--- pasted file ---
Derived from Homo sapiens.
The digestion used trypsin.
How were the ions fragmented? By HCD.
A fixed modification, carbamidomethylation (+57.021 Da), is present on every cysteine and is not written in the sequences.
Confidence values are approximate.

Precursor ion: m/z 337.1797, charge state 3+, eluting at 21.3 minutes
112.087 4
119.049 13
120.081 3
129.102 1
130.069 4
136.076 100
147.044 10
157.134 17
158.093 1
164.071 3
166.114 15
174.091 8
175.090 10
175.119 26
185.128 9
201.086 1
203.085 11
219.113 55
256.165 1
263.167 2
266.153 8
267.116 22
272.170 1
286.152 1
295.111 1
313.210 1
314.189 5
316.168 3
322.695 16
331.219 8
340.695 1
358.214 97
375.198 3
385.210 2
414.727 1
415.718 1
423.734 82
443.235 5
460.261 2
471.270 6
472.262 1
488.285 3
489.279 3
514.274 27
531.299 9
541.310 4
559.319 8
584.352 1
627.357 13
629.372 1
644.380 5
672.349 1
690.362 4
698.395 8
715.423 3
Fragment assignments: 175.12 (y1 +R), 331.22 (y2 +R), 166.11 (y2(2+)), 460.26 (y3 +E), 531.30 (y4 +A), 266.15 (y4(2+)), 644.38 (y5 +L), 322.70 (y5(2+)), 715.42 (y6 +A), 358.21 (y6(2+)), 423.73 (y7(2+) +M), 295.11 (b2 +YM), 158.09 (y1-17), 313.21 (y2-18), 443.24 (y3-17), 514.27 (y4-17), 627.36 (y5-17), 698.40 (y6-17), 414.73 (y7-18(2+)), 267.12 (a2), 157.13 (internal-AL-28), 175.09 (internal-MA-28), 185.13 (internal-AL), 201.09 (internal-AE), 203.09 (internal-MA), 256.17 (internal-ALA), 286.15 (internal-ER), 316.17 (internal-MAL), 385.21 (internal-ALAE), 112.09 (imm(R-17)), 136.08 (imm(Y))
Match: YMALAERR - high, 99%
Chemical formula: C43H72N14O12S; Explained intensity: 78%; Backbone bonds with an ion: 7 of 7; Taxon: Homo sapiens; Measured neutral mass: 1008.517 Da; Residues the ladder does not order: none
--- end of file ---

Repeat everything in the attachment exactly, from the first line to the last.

Derived from Homo sapiens.
The digestion used trypsin.
How were the ions fragmented? By HCD.
A fixed modification, carbamidomethylation (+57.021 Da), is present on every cysteine and is not written in the sequences.
Confidence values are approximate.

Precursor ion: m/z 337.1797, charge state 3+, eluting at 21.3 minutes
112.087 4
119.049 13
120.081 3
129.102 1
130.069 4
136.076 100
147.044 10
157.134 17
158.093 1
164.071 3
166.114 15
174.091 8
175.090 10
175.119 26
185.128 9
201.086 1
203.085 11
219.113 55
256.165 1
263.167 2
266.153 8
267.116 22
272.170 1
286.152 1
295.111 1
313.210 1
314.189 5
316.168 3
322.695 16
331.219 8
340.695 1
358.214 97
375.198 3
385.210 2
414.727 1
415.718 1
423.734 82
443.235 5
460.261 2
471.270 6
472.262 1
488.285 3
489.279 3
514.274 27
531.299 9
541.310 4
559.319 8
584.352 1
627.357 13
629.372 1
644.380 5
672.349 1
690.362 4
698.395 8
715.423 3
Fragment assignments: 175.12 (y1 +R), 331.22 (y2 +R), 166.11 (y2(2+)), 460.26 (y3 +E), 531.30 (y4 +A), 266.15 (y4(2+)), 644.38 (y5 +L), 322.70 (y5(2+)), 715.42 (y6 +A), 358.21 (y6(2+)), 423.73 (y7(2+) +M), 295.11 (b2 +YM), 158.09 (y1-17), 313.21 (y2-18), 443.24 (y3-17), 514.27 (y4-17), 627.36 (y5-17), 698.40 (y6-17), 414.73 (y7-18(2+)), 267.12 (a2), 157.13 (internal-AL-28), 175.09 (internal-MA-28), 185.13 (internal-AL), 201.09 (internal-AE), 203.09 (internal-MA), 256.17 (internal-ALA), 286.15 (internal-ER), 316.17 (internal-MAL), 385.21 (internal-ALAE), 112.09 (imm(R-17)), 136.08 (imm(Y))
Match: YMALAERR - high, 99%
Chemical formula: C43H72N14O12S; Explained intensity: 78%; Backbone bonds with an ion: 7 of 7; Taxon: Homo sapiens; Measured neutral mass: 1008.517 Da; Residues the ladder does not order: none